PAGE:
Enabling Environment for Sustainable Enterprises (EESE) in fragile contexts

In the wake of conflict or disaster, decent work is often considered as a secondary priority, when it can be the key to resolving many of the drivers of conflict and can be instrumental to restoring peace and resilience. Employment and self-employment enable women and men affected by conflict and disaster to establish sustainable livelihoods; support to the private sector is thus essential to facilitate inclusive recovery. Building on the work carried out by the Enabling Environment for Sustainable Enterprises (EESE) team and the Coordination and Support Unit for Peace and Resilience (CSPR), this publication sets out a series of guidelines for conducting EESE in fragile, conflict-affected, and disaster-prone contexts, considering both the conditions for improving the enabling environment and the process to conduct assessment.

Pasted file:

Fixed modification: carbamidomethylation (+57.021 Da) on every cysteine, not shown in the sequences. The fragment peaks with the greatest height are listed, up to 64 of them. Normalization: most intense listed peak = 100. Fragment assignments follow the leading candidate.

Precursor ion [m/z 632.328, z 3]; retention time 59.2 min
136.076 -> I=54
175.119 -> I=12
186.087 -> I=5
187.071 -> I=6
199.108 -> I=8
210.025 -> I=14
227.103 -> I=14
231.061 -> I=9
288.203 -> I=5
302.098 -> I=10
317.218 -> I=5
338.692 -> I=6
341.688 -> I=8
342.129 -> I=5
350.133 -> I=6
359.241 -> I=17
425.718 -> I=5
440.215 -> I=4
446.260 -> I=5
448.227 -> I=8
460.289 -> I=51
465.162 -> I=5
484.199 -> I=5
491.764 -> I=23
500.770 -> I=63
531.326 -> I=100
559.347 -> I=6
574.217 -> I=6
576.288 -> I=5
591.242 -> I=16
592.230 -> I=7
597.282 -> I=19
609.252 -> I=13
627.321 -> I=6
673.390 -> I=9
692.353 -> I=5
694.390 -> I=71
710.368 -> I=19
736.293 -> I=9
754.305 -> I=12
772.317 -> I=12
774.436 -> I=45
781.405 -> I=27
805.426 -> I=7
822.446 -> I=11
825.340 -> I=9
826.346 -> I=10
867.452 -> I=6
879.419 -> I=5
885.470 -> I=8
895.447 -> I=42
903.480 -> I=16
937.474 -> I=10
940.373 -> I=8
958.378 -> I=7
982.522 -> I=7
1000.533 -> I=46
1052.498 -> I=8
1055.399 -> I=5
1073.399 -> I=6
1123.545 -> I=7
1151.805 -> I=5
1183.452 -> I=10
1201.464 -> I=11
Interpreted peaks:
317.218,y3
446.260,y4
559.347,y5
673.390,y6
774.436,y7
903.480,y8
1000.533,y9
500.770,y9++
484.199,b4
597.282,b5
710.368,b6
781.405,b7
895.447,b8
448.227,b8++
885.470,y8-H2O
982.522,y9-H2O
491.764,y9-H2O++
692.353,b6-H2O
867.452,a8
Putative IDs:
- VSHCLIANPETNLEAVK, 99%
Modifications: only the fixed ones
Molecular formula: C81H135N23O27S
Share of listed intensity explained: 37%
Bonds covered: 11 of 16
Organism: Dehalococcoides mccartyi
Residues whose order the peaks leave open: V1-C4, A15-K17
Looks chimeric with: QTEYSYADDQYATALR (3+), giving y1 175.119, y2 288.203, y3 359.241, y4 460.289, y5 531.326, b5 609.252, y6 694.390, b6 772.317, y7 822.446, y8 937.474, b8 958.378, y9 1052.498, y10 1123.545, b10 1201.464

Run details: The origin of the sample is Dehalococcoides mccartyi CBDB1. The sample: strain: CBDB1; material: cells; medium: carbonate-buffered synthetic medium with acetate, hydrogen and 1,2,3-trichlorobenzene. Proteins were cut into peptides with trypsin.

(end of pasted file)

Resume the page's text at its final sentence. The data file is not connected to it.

In countries affected by conflicts and disasters, enterprises of all types and of all sizes are often heavily impacted, shaking even more as well vulnerable enterprises such as the ones in the informal economy or women-led enterprises. Conflicts and disasters might have destroyed the local infrastructure, deterred foreign investors and buyers, prevented youth from an education and skills development, and might have put local enterprises in situations that makes it impossible for them to fulfill their orders or get new ones, with catastrophic consequences on the incomes of the entrepreneurs and their employees.
For this reason, supporting the creation of an enabling environment for sustainable enterprises in fragile contexts is key to rebuild the foundations of a functioning market infrastructure and institutions, ensuring that the post-conflict enabling environment allows the development of enterprises. In light of Recommendation No. 205 and the UN reform, this Guidance note incorporates peace-responsiveness and resilience-building elements into the EESE methodology and strives into the specific challenges posed by fragility, conflict, and disaster. For this reason, we consider this Guidance note a “living” document and we welcome, and look forward to context-specific feedback and lessons learned that will enrich the methodology and ensure it continues to be relevant for all ILO officials, constituents and partners involved in sustaining peace and promoting an enabling environment for sustainable enterprises.